by Anton Pavlovich Chekhov
Directed by: Yuri Kordonsky
German version: Ilse Schneyder
"An idea for a short story. A young girl grows up on the shores of a lake, as you have. She loves the lake as the gulls do, and is as happy and free as they. But a man sees her who chances to come that way, and he destroys her out of idleness, as this gull here has been destroyed."
On a country estate a group of people gathers around aging actress Irina Nikolayevna Arkadina. Her brother, her lover, writer Trigorin, her son who is also trying his luck in writing, his beloved Nina who is playing in his play, and the estate agents and their daughter, a doctor and a teacher. Nina who wishes to become an actress is impressed by Trigorin's success and falls in love with him. Thereby she is rocking the relationships between everybody, leading to a chain of unhappy lovers, whose love and failing to satisfy their own standards determine their lives and talks.
"How anxious and full of love they all are! The issue of the Chekhovian characters in The Seagull, subtly enhanced in the show directed by Yury Kordosnky, is that none of them is in love with the right person, and that all their love is unrequited. [...] The Chekhovian characters, audience of the first and only performance of Treplyov's play, are sparse among us.[...]
The art and wisdom of Yury Kordonsky - Who actually created this new way of thinking and performing as manifested here and now? Undoubtedly, the director Yury Kordonsky. No, Yura has nothing of Treplyov's rebelliousness. No, the director will not drain the emotion from his mise-en-scene. But he will not overuse it, nor will he overbid or beseech it. Emotion will come, naturally generated by the depth of the performance, by its humanity and the well-controlled shenanigans of the heroes.
Yura is not as cruel to the Chekhovian characters as Andrei Şerban was in his staging in Cluj or in Budapest. But he is not lenient either. Instead, the director will assume some acts of courage, indicative of the staging's originality and of its high level of novelty. The most radical choices are those relating to the way the key-characters are designed, namely the Arkadina-Zarechnaya-Treplyov-Trigorin quartet, and to the way in which the actors were cast for their respective roles. The great, pleasant surprises are indisputably the brilliant performances by Olga Török and Horia Săvescu. Actually, all the actors are very good. They are in character, they are the characters. They know what to do. And this is due to the obvious fact that Yuri Kordonski did not come to Timişoara with a show written in a notebook beforehand, with all the moves already arranged. Undeniably, even before the first rehearsal, the stage director knew very well what he wanted. He emphasized his wishes. [...] . A leading professional, Yuri Kordonsky met one of the best theatre managers in the country, Lucian Vărşăndan, as well as one of the least fastidious and most enthusiastic acting companies."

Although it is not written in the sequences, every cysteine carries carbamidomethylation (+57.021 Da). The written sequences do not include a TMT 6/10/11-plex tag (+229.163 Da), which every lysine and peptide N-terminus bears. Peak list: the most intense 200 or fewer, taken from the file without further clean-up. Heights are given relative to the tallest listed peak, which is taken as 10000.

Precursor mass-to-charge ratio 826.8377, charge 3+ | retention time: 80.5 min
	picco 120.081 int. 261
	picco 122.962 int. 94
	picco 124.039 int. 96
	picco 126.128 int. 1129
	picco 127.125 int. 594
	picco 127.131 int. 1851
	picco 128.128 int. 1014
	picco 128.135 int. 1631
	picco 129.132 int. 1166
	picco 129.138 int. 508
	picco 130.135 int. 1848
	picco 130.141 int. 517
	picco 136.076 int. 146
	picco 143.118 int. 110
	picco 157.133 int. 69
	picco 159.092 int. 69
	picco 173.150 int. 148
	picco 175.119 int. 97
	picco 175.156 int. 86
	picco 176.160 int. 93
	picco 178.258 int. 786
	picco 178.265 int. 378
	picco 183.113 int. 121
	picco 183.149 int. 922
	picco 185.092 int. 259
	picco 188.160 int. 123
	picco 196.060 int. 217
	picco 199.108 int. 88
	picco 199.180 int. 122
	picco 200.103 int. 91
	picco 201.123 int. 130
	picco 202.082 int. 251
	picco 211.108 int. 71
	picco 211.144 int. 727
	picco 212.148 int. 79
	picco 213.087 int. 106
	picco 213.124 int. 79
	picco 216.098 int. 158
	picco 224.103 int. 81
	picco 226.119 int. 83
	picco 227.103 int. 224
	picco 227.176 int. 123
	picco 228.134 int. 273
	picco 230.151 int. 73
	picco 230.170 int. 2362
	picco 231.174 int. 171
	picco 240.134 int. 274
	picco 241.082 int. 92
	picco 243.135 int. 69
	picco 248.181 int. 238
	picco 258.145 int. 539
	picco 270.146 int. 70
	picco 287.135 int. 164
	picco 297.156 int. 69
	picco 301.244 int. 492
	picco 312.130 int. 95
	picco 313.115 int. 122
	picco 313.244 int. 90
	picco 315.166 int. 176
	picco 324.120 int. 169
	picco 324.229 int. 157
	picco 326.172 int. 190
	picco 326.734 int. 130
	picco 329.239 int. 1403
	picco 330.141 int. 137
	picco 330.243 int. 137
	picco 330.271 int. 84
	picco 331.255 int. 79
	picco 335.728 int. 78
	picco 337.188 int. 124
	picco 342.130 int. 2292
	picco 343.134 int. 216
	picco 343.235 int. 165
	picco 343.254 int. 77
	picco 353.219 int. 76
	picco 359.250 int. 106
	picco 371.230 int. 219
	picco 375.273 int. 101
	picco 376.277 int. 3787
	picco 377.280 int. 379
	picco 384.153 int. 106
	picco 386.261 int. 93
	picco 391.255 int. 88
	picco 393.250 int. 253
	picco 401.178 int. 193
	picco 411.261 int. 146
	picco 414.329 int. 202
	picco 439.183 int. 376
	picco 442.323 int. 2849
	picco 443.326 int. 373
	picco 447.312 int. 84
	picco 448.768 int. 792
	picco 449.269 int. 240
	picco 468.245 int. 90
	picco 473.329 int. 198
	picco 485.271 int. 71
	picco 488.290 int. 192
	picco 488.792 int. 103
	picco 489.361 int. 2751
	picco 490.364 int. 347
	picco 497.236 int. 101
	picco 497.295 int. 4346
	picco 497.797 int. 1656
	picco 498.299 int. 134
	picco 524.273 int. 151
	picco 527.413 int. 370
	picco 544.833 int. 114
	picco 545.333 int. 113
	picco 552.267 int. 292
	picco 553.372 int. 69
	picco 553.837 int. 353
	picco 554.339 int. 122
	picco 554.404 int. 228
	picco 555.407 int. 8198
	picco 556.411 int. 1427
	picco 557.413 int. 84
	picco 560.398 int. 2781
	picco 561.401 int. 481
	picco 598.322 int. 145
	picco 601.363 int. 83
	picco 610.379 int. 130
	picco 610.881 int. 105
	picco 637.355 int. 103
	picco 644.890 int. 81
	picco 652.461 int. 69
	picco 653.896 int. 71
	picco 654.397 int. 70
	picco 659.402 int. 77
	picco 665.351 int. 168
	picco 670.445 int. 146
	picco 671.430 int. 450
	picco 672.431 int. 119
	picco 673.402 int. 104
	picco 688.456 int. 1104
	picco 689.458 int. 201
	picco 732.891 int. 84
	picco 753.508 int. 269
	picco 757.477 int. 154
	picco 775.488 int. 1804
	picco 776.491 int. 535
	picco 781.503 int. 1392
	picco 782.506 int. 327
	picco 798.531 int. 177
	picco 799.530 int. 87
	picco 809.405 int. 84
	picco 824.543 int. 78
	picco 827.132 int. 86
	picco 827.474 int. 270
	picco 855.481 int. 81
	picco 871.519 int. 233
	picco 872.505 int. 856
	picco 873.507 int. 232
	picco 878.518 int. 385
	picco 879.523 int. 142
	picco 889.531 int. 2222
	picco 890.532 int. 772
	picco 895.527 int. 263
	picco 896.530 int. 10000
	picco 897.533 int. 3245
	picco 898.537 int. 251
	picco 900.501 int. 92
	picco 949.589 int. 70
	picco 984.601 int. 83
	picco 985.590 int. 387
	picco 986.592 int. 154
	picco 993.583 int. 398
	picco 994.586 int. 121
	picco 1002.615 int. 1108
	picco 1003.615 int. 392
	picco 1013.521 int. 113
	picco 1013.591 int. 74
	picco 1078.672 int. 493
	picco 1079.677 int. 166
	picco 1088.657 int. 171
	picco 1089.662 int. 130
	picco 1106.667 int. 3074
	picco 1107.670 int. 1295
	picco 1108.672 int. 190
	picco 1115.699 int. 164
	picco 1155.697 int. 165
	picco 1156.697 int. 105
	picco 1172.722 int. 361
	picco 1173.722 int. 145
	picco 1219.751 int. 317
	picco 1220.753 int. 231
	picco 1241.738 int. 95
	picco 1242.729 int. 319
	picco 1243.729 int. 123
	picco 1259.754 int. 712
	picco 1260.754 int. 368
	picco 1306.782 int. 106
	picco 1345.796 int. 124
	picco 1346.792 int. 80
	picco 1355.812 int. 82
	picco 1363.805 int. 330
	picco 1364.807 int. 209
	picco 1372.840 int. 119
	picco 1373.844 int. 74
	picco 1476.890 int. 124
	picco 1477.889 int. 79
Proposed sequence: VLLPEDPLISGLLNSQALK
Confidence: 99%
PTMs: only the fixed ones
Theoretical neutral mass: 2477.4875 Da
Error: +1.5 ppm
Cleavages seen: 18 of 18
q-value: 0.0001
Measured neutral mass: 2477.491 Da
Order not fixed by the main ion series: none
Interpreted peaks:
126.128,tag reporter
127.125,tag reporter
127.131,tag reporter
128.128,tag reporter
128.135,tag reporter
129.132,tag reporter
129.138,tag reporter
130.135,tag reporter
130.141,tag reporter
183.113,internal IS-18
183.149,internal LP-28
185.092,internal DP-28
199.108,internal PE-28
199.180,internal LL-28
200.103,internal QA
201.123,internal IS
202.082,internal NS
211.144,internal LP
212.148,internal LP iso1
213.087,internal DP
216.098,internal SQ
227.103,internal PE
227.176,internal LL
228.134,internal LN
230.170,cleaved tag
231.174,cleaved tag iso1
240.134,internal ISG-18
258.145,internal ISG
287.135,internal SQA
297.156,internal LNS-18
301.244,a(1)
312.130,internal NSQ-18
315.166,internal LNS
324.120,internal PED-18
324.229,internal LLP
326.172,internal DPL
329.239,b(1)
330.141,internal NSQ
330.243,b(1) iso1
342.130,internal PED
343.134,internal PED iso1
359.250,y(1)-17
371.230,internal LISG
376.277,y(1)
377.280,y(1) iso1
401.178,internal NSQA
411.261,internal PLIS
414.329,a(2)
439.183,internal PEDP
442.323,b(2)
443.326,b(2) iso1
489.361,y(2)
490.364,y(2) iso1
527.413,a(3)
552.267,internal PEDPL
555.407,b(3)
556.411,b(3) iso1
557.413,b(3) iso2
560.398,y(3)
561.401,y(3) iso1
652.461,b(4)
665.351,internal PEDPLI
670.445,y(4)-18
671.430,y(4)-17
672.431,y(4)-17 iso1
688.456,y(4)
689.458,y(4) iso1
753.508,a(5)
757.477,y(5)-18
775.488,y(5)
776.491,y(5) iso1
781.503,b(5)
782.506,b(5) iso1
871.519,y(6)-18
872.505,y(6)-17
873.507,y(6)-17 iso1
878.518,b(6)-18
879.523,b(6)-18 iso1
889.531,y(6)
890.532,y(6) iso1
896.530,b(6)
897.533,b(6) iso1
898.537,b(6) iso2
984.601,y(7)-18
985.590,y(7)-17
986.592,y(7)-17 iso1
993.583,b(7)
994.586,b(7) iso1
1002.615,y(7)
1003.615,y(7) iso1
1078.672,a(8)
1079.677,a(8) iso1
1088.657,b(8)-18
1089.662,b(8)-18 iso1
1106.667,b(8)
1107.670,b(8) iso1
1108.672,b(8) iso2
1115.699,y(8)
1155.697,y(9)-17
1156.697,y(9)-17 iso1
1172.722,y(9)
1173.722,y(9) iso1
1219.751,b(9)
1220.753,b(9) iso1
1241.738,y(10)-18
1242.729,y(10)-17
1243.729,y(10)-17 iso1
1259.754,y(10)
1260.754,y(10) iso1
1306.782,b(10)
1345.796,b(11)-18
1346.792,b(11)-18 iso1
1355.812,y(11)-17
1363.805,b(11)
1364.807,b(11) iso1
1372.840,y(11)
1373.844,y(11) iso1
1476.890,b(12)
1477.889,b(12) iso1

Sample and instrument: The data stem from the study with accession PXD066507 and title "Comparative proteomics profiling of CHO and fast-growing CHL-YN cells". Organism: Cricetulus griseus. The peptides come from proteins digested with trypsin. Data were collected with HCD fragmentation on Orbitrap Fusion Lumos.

"The way in which he thought this play touched me deeply. Just like the space that scenographer Dragoş Buhagiar came up with. We discovered the energy of a COMPANY. And that's tremendous! [...] The vibration of a performance, as is this "The Seagull", comes from the rigorous, impeccable manner in which the text is uttered and assumed to its core. But it also comes from the silence of those that simply support another one's lines, his/her creation, that moment of grace which they can achieve in a most wonderful second. Kordonskiy knows how to pull the wings out of every actor. Angel wings, demon wings. Wings for flying."
"Not often do I get to see a Chekhovian performance where the stage director can lead the audience to an immense feeling of comprehension, of unexpected intimacy and empathy, and ultimately of love for theatre and respect for the “magical” relationship between spectators and heroes. [...] Now, in The Seagull, the fascination of proximity between performers and spectators creates a mutual magnetic field, an ever-challenging emotional interference or a tantalizing need to turn that physical closeness into a delicate understanding of each gesture, of movement, of words and silences, of inner life and relationships between characters. [...] The entire human universe in this show is kept away from ostentatious drama, from pretentiousness or the temptation of interpretive zeal at the expense of the whole. The skill of working with actors can be felt throughout the performance, in the difficulty of playing among and sometimes with the audience in close proximity, a persuasive guidance towards simplicity of interpretation, sometimes a little harsh, sometimes gentle and hilarious.”